The French renaissance-style house is referred to as The Cassatt Mansion, not because of Mary Cassatt, the famous impressionist artist, but instead, because of her younger brother, J. Gardner Cassatt, who built the house on Berwyn-Paoli Road in 1907. Mary’s other brother, Alexander, became president of the Pennsylvania Railroad.
According to a relative, Mary Cassatt never visited her brother’s home, not even once. Many people assume it was her house or the house she grew up in. In fact, she rarely left her home in France, a country estate outside of Paris, Chateau de Beaufresne. She left her French estate to her niece and it’s now Le Moulin Vert, a group that provides horticultural education for troubled teens.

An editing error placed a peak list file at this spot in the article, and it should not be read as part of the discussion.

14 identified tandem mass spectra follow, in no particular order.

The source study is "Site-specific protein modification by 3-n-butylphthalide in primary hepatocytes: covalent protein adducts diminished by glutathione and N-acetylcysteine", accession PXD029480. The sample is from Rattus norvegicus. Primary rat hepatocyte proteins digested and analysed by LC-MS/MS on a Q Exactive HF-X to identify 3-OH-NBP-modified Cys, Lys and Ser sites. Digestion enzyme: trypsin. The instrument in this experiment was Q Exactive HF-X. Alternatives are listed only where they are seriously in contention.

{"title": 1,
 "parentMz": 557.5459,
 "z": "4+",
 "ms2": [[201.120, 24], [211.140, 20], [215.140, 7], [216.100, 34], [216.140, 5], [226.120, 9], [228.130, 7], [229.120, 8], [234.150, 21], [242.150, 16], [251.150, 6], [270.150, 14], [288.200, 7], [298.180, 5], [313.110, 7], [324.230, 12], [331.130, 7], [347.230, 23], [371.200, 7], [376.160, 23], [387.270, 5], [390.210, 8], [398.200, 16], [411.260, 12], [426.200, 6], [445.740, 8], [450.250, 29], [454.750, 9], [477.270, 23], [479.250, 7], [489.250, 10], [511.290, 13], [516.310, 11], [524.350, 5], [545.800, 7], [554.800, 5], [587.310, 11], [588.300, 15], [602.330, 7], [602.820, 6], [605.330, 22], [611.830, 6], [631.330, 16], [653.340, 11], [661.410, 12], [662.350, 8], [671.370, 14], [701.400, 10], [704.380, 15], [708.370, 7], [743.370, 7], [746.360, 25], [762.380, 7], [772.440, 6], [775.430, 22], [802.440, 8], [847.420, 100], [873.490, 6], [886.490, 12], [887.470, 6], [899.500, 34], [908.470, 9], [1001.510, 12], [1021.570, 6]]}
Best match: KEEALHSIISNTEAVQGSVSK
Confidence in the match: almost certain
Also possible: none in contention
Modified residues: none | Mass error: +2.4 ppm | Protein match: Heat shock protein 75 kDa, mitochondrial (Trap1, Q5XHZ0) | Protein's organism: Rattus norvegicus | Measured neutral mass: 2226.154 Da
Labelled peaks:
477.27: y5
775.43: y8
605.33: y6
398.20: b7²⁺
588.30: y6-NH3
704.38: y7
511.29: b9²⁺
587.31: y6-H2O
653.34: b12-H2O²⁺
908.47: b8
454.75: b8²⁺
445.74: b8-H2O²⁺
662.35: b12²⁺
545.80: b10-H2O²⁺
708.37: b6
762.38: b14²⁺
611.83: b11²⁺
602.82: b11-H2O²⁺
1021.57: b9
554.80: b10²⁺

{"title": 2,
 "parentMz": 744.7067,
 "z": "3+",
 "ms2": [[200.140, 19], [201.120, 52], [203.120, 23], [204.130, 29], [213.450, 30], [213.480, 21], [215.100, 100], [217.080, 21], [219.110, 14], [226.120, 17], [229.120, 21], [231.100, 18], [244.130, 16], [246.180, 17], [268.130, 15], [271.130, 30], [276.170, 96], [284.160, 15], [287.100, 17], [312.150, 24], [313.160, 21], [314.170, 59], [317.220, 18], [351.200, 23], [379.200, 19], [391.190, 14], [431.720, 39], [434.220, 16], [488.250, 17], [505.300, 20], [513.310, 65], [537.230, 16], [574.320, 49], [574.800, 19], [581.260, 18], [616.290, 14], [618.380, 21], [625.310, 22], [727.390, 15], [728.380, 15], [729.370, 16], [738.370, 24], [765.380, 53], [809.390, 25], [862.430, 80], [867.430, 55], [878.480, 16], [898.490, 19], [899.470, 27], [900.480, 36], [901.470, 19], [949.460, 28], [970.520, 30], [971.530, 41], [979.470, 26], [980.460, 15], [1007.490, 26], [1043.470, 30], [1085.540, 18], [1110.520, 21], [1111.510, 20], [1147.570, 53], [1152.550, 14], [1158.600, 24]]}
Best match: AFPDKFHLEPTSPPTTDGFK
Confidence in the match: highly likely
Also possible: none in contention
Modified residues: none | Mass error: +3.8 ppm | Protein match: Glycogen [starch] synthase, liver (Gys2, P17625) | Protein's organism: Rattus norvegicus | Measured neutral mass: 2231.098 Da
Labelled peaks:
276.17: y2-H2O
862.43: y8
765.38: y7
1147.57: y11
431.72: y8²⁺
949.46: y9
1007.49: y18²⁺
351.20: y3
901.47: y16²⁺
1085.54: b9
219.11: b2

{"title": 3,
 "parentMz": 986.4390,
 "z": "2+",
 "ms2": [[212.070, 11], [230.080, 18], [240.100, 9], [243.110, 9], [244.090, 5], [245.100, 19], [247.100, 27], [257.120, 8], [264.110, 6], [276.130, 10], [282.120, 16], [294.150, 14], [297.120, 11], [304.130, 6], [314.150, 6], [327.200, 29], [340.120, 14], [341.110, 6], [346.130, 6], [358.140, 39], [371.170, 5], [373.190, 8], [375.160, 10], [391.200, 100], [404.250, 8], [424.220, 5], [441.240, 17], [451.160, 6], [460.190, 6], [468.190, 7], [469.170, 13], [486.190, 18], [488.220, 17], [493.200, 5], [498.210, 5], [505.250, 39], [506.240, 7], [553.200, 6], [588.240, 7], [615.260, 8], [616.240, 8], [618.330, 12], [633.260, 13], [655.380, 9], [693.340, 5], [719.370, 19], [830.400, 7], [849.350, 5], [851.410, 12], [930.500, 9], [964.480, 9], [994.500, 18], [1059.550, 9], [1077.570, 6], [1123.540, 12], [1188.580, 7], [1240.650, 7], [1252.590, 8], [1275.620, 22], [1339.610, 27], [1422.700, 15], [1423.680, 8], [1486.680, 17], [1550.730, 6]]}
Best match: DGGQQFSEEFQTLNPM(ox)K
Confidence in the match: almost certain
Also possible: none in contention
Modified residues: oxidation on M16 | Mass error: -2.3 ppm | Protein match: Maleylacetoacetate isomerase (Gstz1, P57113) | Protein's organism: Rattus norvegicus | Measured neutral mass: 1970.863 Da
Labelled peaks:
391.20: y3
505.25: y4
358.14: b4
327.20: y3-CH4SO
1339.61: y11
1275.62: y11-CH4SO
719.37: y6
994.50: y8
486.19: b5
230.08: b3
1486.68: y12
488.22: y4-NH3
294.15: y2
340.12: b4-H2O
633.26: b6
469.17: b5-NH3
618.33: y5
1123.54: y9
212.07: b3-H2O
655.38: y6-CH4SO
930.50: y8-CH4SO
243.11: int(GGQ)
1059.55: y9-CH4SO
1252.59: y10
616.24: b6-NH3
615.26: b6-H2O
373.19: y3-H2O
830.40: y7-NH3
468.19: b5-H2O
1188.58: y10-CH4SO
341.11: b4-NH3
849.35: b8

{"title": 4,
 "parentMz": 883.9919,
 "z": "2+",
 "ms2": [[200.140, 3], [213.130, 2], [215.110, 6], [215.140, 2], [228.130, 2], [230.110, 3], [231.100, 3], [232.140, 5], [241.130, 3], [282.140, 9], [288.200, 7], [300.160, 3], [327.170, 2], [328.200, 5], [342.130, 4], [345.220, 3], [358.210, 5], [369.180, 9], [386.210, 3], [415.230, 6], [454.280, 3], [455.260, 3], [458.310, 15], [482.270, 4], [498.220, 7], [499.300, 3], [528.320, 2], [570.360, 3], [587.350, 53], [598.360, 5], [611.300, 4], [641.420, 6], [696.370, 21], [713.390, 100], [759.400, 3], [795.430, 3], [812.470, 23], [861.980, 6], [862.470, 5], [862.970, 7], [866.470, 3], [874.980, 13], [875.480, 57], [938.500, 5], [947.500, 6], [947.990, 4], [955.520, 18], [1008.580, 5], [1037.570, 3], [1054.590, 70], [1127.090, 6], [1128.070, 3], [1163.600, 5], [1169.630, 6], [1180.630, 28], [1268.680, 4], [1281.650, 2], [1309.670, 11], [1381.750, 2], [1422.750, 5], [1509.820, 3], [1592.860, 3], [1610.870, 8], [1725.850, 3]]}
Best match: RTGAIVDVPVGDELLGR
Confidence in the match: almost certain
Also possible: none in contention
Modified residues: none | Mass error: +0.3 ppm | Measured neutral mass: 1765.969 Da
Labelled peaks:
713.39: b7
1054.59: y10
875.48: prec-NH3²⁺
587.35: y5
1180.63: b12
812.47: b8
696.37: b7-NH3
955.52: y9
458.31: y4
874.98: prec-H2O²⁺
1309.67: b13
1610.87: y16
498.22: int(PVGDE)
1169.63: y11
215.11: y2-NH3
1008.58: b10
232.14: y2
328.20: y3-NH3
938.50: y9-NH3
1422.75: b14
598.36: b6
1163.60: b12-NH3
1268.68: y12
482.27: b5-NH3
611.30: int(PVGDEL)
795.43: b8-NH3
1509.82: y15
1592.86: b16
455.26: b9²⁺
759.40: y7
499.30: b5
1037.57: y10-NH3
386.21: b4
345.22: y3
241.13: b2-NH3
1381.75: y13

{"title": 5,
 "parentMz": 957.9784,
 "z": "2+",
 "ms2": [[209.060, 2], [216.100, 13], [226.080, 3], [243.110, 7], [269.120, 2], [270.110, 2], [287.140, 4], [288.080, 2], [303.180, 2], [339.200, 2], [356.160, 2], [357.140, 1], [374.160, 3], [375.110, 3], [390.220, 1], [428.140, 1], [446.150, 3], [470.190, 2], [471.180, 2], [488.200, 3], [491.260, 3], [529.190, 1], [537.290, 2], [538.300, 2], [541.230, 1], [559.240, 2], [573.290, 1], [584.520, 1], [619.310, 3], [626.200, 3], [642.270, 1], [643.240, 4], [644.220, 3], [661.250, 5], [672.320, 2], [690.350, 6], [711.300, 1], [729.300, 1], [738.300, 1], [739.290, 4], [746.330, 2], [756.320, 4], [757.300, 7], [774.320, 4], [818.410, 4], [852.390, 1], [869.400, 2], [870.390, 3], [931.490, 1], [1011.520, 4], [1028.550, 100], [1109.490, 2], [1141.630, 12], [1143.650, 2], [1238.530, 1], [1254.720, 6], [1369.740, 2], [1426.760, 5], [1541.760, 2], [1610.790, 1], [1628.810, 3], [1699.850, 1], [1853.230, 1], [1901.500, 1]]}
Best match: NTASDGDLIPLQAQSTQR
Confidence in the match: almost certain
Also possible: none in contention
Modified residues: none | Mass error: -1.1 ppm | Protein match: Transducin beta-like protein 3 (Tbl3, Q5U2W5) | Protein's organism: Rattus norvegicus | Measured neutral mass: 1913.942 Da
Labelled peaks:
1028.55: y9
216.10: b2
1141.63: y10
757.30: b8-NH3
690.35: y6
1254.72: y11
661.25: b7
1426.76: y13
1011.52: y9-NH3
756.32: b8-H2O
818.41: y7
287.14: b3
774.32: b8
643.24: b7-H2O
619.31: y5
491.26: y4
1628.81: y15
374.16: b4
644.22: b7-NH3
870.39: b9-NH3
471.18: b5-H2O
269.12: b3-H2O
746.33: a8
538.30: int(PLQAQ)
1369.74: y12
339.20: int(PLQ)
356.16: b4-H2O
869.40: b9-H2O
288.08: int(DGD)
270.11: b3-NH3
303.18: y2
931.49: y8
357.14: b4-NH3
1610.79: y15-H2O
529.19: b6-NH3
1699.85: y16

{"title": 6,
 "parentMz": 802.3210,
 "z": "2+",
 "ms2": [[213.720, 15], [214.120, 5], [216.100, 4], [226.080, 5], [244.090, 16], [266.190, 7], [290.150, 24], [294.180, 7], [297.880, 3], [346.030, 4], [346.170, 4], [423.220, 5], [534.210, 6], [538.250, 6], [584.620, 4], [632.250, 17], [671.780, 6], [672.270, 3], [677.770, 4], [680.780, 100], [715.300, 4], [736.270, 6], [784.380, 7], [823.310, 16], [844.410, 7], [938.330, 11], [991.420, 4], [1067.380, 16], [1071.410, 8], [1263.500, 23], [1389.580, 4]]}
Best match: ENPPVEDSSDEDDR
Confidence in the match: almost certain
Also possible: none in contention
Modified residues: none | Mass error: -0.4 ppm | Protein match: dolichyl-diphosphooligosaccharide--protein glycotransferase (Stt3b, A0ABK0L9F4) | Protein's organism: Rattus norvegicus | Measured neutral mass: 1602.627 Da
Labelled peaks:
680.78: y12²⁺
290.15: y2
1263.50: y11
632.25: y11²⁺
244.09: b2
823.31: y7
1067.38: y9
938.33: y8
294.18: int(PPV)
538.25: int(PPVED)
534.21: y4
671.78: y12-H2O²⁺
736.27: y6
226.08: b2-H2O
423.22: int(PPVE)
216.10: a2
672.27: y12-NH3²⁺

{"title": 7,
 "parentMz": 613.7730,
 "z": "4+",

The mansion is four stories with approximately 40 rooms and was originally on 124 acres.
During WWII, the house required two railroad cars full of coal to heat.
The estate was sold in 1953 to the Norbertine Fathers who stayed until 1964 and then the YMCA bought it for a mere $210,000.
The carriage house…
The hook over one of the carriage house (and stables) windows, was used to hoist hay.
A few facts about how the Cassatt family lived:
-Bathrooms were not coed; during parties, men and women used separate bathrooms.
-The Cassatt family had a full-time cook, waitress, parlor maid, chauffer, chambermaid, nurse, nanny and a governess.
-The mansion had an elevator to move heavy logs for the fireplaces in each bedroom.
-The second floor had 8 bedrooms with bathrooms between every two.
-The family had one telephone which was answered by a servant.
A bygone era…